If I had a nickel for every time a media partner wanted to discuss how great their CPA was, or how wonderful a campaign was performing because of their CTR, I would probably be writing this from my private island in the Caribbean. To all of the publishers, networks, websites and other media sources out there, please do NOT do this. It is not in your best interest to attempt to sell your performance based on a limited view of data. Value is achieved through a deeper level of understanding with relation to the impact on sales. Or as Dwayne “The Rock” Johnson put it so bluntly, “Know your damn role!”
What am I talking about here? Sadly, the digital world still revolves around the concept of last touch or last click. He who is last wins credit for the conversion. For this reason, a vast majority of media partners continue to strive for lower CPAs based on this methodology alone.
This concept is flawed tremendously. For years, traditional media has been planned and bought on the concept of reach and frequency. Although the trackable nature of digital lends itself to a lower-funnel focus, the same idea of reach and frequency still applies and is often overlooked. Inherently, some publishers are more effective at creating reach, while others serve in a mid-funnel role and still others are impactful closer to the point of conversion.
To prove my point, here’s a real-world example. A client whose purchase cycle was around 90 days had attribution trends that distinctly told us certain content targeting fell at the top of the funnel. Ads running around industry articles and video were generally originating media sources, but their CPAs were horrible by comparison to other prospecting strategies, social, remarketing and brand search.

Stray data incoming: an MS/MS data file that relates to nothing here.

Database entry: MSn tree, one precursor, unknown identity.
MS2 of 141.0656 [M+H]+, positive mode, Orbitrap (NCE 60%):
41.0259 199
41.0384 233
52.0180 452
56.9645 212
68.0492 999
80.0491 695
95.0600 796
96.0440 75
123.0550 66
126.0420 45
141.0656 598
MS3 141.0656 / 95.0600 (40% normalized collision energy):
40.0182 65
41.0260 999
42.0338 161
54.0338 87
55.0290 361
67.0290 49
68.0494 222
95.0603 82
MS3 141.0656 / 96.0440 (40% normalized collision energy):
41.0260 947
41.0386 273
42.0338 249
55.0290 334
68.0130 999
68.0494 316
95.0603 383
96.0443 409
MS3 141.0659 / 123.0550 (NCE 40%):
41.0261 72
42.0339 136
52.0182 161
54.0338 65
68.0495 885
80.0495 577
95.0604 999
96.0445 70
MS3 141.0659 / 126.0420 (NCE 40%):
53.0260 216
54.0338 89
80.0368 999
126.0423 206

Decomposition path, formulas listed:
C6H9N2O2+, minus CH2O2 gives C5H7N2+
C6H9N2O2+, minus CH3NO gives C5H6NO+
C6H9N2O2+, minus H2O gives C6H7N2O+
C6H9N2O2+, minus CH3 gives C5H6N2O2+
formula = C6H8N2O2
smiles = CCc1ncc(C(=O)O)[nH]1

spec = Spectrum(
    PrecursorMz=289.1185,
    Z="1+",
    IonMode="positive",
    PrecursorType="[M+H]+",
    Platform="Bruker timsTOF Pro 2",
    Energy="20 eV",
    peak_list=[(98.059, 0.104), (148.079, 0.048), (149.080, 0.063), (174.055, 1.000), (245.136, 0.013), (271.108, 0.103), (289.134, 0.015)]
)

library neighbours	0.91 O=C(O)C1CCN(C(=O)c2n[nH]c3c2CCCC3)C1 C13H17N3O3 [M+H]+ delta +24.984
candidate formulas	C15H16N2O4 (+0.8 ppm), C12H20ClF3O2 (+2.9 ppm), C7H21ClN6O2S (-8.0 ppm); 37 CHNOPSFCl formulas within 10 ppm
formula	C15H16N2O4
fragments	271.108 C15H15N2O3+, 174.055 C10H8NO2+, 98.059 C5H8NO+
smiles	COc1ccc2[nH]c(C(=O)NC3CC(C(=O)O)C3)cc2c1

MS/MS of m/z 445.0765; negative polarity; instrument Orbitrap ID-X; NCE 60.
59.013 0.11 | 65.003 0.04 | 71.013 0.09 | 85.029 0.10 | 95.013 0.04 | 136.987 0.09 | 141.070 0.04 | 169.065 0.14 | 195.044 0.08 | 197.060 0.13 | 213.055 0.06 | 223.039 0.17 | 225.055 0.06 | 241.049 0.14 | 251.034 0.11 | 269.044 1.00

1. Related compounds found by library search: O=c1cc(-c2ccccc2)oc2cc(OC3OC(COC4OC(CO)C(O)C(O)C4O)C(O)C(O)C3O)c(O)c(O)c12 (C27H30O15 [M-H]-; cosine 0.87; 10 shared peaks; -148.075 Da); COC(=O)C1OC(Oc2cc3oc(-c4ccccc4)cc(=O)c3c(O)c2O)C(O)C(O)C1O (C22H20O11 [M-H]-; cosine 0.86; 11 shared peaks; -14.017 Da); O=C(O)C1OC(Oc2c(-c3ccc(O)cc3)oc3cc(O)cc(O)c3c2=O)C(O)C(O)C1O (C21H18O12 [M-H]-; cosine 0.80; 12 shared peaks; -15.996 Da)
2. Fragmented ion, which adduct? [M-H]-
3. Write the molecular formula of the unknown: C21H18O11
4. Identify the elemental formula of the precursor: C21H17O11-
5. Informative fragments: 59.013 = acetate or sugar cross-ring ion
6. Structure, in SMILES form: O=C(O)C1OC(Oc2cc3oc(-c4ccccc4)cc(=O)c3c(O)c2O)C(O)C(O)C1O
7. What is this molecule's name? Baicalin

Instead of scaling buys to a target CPA, focusing on a target cost-per-origination tripled sales volume over the course of a year. Then by honing frequency across the lower-funnel media sources, the overall cost-per-sale was lowered by over two-thirds. And here’s the thing. Those trends are not uncommon.
In that example, as the relationships with various media partners grew, our strategic conversations didn’t revolve around superfluous metrics, but rather focused more intensely on how our converting audiences were actually interacting with their media and responding to ads at certain points in the funnel. Those partners at the point of origination were optimized very differently than those falling as drivers of frequency, or those falling closer to the point of conversion.
In sum, creating an effective media strategy begins with truly understanding the purchase funnel. That goes for both the buyers and the sellers. Strategy can then be broken down into subcategories and an effective team of media sources compiled – all with various and fairly equal roles in the overall success for the client.
More simply put, think of it like this. A center shouldn’t lead the team in assists. Leave that to the point guard. By the same token, the point guard probably shouldn’t lead the team in points from the paint. Leave that to the center. In keeping with the sports theme, I’ll try to close with a relevant line. As much as I bleed Wolfpack red, I still respect Mike Krzyzewski’s leadership abilities, and one of his quotes rings as loudly as The Rock’s in this case:
“Everyone on your team is important… Importance knows NO rank.”